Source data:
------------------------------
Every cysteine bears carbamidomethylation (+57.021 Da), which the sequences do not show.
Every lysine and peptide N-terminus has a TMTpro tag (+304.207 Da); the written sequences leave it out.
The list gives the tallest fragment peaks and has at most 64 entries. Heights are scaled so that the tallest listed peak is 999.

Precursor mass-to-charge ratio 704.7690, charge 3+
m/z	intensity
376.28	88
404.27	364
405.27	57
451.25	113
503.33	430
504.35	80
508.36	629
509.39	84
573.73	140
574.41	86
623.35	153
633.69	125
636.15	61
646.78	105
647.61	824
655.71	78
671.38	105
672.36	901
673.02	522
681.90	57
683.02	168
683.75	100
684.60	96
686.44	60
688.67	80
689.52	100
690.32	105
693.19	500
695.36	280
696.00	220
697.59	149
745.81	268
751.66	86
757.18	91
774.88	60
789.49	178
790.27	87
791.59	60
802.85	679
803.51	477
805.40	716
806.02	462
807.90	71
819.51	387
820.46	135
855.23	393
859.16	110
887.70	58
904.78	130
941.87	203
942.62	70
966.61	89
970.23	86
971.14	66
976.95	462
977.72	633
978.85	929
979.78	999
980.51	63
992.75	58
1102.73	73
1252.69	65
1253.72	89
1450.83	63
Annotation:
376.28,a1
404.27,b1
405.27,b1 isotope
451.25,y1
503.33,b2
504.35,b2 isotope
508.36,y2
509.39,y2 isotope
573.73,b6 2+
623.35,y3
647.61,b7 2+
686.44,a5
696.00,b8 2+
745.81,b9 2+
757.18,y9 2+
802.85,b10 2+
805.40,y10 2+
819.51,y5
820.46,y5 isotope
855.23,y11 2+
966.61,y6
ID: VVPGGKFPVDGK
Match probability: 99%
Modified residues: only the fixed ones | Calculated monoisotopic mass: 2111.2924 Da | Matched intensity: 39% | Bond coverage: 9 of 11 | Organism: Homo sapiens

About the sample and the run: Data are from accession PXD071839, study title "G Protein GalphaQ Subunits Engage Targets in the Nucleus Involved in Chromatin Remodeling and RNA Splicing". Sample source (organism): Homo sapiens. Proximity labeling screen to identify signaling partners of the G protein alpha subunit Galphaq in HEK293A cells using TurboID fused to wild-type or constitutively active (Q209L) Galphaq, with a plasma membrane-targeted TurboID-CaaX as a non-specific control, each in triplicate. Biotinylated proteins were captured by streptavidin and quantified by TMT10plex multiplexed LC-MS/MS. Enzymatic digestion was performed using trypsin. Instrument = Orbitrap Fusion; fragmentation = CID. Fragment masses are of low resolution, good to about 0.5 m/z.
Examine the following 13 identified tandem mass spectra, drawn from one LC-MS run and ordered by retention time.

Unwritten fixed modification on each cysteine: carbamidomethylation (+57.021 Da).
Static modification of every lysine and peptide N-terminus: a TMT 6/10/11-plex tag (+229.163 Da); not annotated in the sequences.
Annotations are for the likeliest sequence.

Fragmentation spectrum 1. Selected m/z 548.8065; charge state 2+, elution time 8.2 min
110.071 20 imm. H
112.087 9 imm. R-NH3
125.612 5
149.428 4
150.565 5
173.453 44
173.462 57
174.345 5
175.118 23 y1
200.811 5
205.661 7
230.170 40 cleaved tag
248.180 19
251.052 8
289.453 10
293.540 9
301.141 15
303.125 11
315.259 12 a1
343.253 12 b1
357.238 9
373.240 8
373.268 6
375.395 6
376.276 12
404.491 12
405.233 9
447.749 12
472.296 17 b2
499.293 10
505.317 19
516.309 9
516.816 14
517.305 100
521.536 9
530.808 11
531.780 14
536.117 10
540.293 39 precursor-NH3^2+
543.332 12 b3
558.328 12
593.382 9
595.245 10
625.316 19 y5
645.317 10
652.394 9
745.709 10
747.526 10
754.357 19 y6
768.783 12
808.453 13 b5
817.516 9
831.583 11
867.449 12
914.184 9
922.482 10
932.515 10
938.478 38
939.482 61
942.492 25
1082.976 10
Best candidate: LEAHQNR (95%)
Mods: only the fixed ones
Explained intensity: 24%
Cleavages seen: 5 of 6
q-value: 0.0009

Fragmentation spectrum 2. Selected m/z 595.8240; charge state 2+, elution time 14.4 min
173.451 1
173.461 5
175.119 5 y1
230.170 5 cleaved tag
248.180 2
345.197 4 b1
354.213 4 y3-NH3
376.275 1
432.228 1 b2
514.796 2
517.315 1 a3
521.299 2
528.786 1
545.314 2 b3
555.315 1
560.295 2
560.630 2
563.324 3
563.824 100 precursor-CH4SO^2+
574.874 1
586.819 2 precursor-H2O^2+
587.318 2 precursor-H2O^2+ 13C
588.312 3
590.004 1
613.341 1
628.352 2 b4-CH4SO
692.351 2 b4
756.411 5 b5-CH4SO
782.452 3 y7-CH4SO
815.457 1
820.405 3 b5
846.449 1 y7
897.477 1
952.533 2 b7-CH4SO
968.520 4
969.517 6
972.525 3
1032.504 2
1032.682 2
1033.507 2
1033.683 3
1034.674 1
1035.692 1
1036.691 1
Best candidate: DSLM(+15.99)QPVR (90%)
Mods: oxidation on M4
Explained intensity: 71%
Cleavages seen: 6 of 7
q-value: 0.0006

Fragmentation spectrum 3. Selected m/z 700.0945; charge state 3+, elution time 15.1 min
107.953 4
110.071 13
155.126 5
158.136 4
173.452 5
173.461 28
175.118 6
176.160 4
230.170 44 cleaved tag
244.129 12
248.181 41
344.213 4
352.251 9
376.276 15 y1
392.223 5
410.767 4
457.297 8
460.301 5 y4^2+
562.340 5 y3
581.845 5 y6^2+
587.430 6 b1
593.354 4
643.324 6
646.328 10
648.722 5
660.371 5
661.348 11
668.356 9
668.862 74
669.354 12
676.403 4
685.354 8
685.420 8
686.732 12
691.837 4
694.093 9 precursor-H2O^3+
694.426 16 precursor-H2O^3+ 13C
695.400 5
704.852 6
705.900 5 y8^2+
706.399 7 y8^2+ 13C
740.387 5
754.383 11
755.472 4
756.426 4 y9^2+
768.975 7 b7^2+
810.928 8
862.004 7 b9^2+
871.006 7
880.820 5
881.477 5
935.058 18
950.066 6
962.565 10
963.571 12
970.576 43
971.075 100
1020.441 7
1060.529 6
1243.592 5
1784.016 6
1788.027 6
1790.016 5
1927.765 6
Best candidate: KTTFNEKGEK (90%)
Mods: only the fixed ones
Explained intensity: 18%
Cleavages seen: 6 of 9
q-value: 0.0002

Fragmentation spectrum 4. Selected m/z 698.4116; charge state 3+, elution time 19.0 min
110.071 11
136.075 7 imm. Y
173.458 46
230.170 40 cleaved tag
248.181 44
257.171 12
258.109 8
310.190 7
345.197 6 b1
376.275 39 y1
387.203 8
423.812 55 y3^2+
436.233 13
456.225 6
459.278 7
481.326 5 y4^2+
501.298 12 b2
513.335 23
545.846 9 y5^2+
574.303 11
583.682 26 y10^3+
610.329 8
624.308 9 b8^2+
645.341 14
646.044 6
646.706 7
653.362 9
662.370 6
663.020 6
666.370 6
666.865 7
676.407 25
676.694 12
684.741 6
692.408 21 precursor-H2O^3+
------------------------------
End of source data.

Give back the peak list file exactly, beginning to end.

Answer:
Every cysteine bears carbamidomethylation (+57.021 Da), which the sequences do not show.
Every lysine and peptide N-terminus has a TMTpro tag (+304.207 Da); the written sequences leave it out.
The list gives the tallest fragment peaks and has at most 64 entries. Heights are scaled so that the tallest listed peak is 999.

Precursor mass-to-charge ratio 704.7690, charge 3+
m/z	intensity
376.28	88
404.27	364
405.27	57
451.25	113
503.33	430
504.35	80
508.36	629
509.39	84
573.73	140
574.41	86
623.35	153
633.69	125
636.15	61
646.78	105
647.61	824
655.71	78
671.38	105
672.36	901
673.02	522
681.90	57
683.02	168
683.75	100
684.60	96
686.44	60
688.67	80
689.52	100
690.32	105
693.19	500
695.36	280
696.00	220
697.59	149
745.81	268
751.66	86
757.18	91
774.88	60
789.49	178
790.27	87
791.59	60
802.85	679
803.51	477
805.40	716
806.02	462
807.90	71
819.51	387
820.46	135
855.23	393
859.16	110
887.70	58
904.78	130
941.87	203
942.62	70
966.61	89
970.23	86
971.14	66
976.95	462
977.72	633
978.85	929
979.78	999
980.51	63
992.75	58
1102.73	73
1252.69	65
1253.72	89
1450.83	63
Annotation:
376.28,a1
404.27,b1
405.27,b1 isotope
451.25,y1
503.33,b2
504.35,b2 isotope
508.36,y2
509.39,y2 isotope
573.73,b6 2+
623.35,y3
647.61,b7 2+
686.44,a5
696.00,b8 2+
745.81,b9 2+
757.18,y9 2+
802.85,b10 2+
805.40,y10 2+
819.51,y5
820.46,y5 isotope
855.23,y11 2+
966.61,y6
ID: VVPGGKFPVDGK
Match probability: 99%
Modified residues: only the fixed ones | Calculated monoisotopic mass: 2111.2924 Da | Matched intensity: 39% | Bond coverage: 9 of 11 | Organism: Homo sapiens

About the sample and the run: Data are from accession PXD071839, study title "G Protein GalphaQ Subunits Engage Targets in the Nucleus Involved in Chromatin Remodeling and RNA Splicing". Sample source (organism): Homo sapiens. Proximity labeling screen to identify signaling partners of the G protein alpha subunit Galphaq in HEK293A cells using TurboID fused to wild-type or constitutively active (Q209L) Galphaq, with a plasma membrane-targeted TurboID-CaaX as a non-specific control, each in triplicate. Biotinylated proteins were captured by streptavidin and quantified by TMT10plex multiplexed LC-MS/MS. Enzymatic digestion was performed using trypsin. Instrument = Orbitrap Fusion; fragmentation = CID. Fragment masses are of low resolution, good to about 0.5 m/z.
Examine the following 13 identified tandem mass spectra, drawn from one LC-MS run and ordered by retention time.

Unwritten fixed modification on each cysteine: carbamidomethylation (+57.021 Da).
Static modification of every lysine and peptide N-terminus: a TMT 6/10/11-plex tag (+229.163 Da); not annotated in the sequences.
Annotations are for the likeliest sequence.

Fragmentation spectrum 1. Selected m/z 548.8065; charge state 2+, elution time 8.2 min
110.071 20 imm. H
112.087 9 imm. R-NH3
125.612 5
149.428 4
150.565 5
173.453 44
173.462 57
174.345 5
175.118 23 y1
200.811 5
205.661 7
230.170 40 cleaved tag
248.180 19
251.052 8
289.453 10
293.540 9
301.141 15
303.125 11
315.259 12 a1
343.253 12 b1
357.238 9
373.240 8
373.268 6
375.395 6
376.276 12
404.491 12
405.233 9
447.749 12
472.296 17 b2
499.293 10
505.317 19
516.309 9
516.816 14
517.305 100
521.536 9
530.808 11
531.780 14
536.117 10
540.293 39 precursor-NH3^2+
543.332 12 b3
558.328 12
593.382 9
595.245 10
625.316 19 y5
645.317 10
652.394 9
745.709 10
747.526 10
754.357 19 y6
768.783 12
808.453 13 b5
817.516 9
831.583 11
867.449 12
914.184 9
922.482 10
932.515 10
938.478 38
939.482 61
942.492 25
1082.976 10
Best candidate: LEAHQNR (95%)
Mods: only the fixed ones
Explained intensity: 24%
Cleavages seen: 5 of 6
q-value: 0.0009

Fragmentation spectrum 2. Selected m/z 595.8240; charge state 2+, elution time 14.4 min
173.451 1
173.461 5
175.119 5 y1
230.170 5 cleaved tag
248.180 2
345.197 4 b1
354.213 4 y3-NH3
376.275 1
432.228 1 b2
514.796 2
517.315 1 a3
521.299 2
528.786 1
545.314 2 b3
555.315 1
560.295 2
560.630 2
563.324 3
563.824 100 precursor-CH4SO^2+
574.874 1
586.819 2 precursor-H2O^2+
587.318 2 precursor-H2O^2+ 13C
588.312 3
590.004 1
613.341 1
628.352 2 b4-CH4SO
692.351 2 b4
756.411 5 b5-CH4SO
782.452 3 y7-CH4SO
815.457 1
820.405 3 b5
846.449 1 y7
897.477 1
952.533 2 b7-CH4SO
968.520 4
969.517 6
972.525 3
1032.504 2
1032.682 2
1033.507 2
1033.683 3
1034.674 1
1035.692 1
1036.691 1
Best candidate: DSLM(+15.99)QPVR (90%)
Mods: oxidation on M4
Explained intensity: 71%
Cleavages seen: 6 of 7
q-value: 0.0006

Fragmentation spectrum 3. Selected m/z 700.0945; charge state 3+, elution time 15.1 min
107.953 4
110.071 13
155.126 5
158.136 4
173.452 5
173.461 28
175.118 6
176.160 4
230.170 44 cleaved tag
244.129 12
248.181 41
344.213 4
352.251 9
376.276 15 y1
392.223 5
410.767 4
457.297 8
460.301 5 y4^2+
562.340 5 y3
581.845 5 y6^2+
587.430 6 b1
593.354 4
643.324 6
646.328 10
648.722 5
660.371 5
661.348 11
668.356 9
668.862 74
669.354 12
676.403 4
685.354 8
685.420 8
686.732 12
691.837 4
694.093 9 precursor-H2O^3+
694.426 16 precursor-H2O^3+ 13C
695.400 5
704.852 6
705.900 5 y8^2+
706.399 7 y8^2+ 13C
740.387 5
754.383 11
755.472 4
756.426 4 y9^2+
768.975 7 b7^2+
810.928 8
862.004 7 b9^2+
871.006 7
880.820 5
881.477 5
935.058 18
950.066 6
962.565 10
963.571 12
970.576 43
971.075 100
1020.441 7
1060.529 6
1243.592 5
1784.016 6
1788.027 6
1790.016 5
1927.765 6
Best candidate: KTTFNEKGEK (90%)
Mods: only the fixed ones
Explained intensity: 18%
Cleavages seen: 6 of 9
q-value: 0.0002

Fragmentation spectrum 4. Selected m/z 698.4116; charge state 3+, elution time 19.0 min
110.071 11
136.075 7 imm. Y
173.458 46
230.170 40 cleaved tag
248.181 44
257.171 12
258.109 8
310.190 7
345.197 6 b1
376.275 39 y1
387.203 8
423.812 55 y3^2+
436.233 13
456.225 6
459.278 7
481.326 5 y4^2+
501.298 12 b2
513.335 23
545.846 9 y5^2+
574.303 11
583.682 26 y10^3+
610.329 8
624.308 9 b8^2+
645.341 14
646.044 6
646.706 7
653.362 9
662.370 6
663.020 6
666.370 6
666.865 7
676.407 25
676.694 12
684.741 6
692.408 21 precursor-H2O^3+